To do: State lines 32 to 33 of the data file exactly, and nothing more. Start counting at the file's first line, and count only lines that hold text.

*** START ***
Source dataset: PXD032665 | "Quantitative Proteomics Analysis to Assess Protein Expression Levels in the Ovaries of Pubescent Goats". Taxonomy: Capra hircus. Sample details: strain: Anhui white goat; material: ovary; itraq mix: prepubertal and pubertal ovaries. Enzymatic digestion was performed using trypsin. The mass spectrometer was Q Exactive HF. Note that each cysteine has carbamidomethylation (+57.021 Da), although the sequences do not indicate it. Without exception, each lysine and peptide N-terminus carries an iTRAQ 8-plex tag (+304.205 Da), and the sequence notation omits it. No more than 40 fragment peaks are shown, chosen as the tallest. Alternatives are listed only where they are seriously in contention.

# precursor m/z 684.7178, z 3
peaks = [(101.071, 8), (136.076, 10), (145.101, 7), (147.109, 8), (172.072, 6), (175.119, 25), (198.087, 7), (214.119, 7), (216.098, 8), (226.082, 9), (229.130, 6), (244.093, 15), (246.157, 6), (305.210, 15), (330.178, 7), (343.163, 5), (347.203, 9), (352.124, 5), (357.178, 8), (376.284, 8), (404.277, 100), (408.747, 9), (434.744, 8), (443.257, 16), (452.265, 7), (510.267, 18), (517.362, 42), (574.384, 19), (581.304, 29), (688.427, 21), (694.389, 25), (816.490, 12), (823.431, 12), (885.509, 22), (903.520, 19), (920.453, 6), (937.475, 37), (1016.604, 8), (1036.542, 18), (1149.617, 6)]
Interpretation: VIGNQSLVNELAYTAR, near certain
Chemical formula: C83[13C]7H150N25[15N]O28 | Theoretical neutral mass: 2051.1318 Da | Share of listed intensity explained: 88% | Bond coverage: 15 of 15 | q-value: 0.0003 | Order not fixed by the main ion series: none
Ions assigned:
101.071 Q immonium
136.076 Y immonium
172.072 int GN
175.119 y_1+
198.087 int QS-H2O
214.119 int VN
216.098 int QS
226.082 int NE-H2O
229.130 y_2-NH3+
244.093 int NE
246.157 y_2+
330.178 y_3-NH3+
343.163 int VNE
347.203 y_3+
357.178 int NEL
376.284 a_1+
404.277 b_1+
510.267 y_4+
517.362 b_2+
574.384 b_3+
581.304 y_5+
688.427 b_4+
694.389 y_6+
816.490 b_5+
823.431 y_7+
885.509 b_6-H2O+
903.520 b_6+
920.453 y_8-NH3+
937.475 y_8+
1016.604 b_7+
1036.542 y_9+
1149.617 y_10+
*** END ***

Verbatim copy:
885.509 b_6-H2O+
903.520 b_6+